Among the 840 patients included in this study, the mean age was 62.31±11.15 years (range, 53–89 years), and 41.1% of study participants were female. A diagnosis of MetS was made in 330 (39.3%) cases. Thirty-seven (4.4%) patients presented none of the five components of MetS, whereas 184 (21.9%) and 289 (34.4%) patients presented 1 or 2 components of MetS, respectively.

Table 1 displays the baseline characteristics of the patient groups with and without MetS. Patients with MetS exhibited a higher prevalence of hypertension, type 2 diabetes (T2D), and stroke history as well as a larger mean waist circumference, higher BMI, higher systolic and diastolic blood pressure, higher levels of TC, LDL-C, Hcy, hs-CRP, TG, FPG, and HbA1c, and a lower level of HDL-C than stroke patients without MetS. In addition, current smokers and drinkers were more likely to have MetS than those who did not smoke or drink alcohol. Furthermore, stroke patients with the MetS showed a greater prevalence of cognitive impairment (251 cases, 29.9%) than those without MetS (204 cases, 24.3%; P<0.001). No significant differences were observed for the other variables between the patient groups with and without MetS.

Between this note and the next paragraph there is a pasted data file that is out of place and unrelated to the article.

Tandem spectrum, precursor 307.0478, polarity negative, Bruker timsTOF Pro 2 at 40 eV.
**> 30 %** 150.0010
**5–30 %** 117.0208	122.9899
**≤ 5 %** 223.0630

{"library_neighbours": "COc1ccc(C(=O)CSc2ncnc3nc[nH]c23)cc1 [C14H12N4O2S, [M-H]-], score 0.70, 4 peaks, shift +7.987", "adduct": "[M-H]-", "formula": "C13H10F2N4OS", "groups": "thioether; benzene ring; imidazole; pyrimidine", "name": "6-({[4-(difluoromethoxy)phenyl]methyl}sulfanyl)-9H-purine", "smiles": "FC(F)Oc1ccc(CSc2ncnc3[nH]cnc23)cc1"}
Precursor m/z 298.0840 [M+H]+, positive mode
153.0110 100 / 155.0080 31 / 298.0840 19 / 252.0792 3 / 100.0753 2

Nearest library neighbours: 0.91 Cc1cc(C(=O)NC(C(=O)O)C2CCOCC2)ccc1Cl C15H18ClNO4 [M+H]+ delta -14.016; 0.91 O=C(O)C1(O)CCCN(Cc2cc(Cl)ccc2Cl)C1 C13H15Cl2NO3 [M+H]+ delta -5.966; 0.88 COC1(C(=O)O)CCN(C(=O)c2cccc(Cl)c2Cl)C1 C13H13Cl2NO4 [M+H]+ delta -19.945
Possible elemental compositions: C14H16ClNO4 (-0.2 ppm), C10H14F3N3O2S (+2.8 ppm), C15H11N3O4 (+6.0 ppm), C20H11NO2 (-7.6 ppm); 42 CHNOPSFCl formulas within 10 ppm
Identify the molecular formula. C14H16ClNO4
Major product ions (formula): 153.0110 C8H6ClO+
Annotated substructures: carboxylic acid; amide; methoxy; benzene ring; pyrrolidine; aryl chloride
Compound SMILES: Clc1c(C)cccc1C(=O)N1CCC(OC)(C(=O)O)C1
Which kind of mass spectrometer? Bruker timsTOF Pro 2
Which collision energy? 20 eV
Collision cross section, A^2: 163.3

Table 1. Baseline demographics and clinical characteristics of Non-MetS and MetS groups.

Table 2 presents the results of our analysis of different neurological functional domains. The mean MMSE and MoCA scores were much lower for stroke patients with MetS than for stroke patients without MetS (MMSE: 24.27±5.12 vs 22.03±3.06, P = 0.031; MoCA: 21.32±6.41 vs 18.05±4.67, P = 0.005). Moreover, the MetS group had higher scores on the NPI-Q, HAMD, and HIS, but a lower BI compared with the group of patients without MetS, indicating the greater occurrence of cognitive and functional deterioration in stroke patients with MetS. The ADL score did not differ significantly between the two patient groups.

Table 2. Comparison of neuropsychological scale scores between Non-MetS and MetS groups (n = 840).

The statistical values for the correlation of cognitive level and the clinical characteristics of study participants are listed in Table 3. The MoCA score was negatively correlated with BMI, TG, SBP, DBP, FPG, and the number of MetS risk factors, but positively correlated with the HDL-C level in all study participants.

Table 3. Correlation of MoCA Score and MetS components in the study participants (n = 840).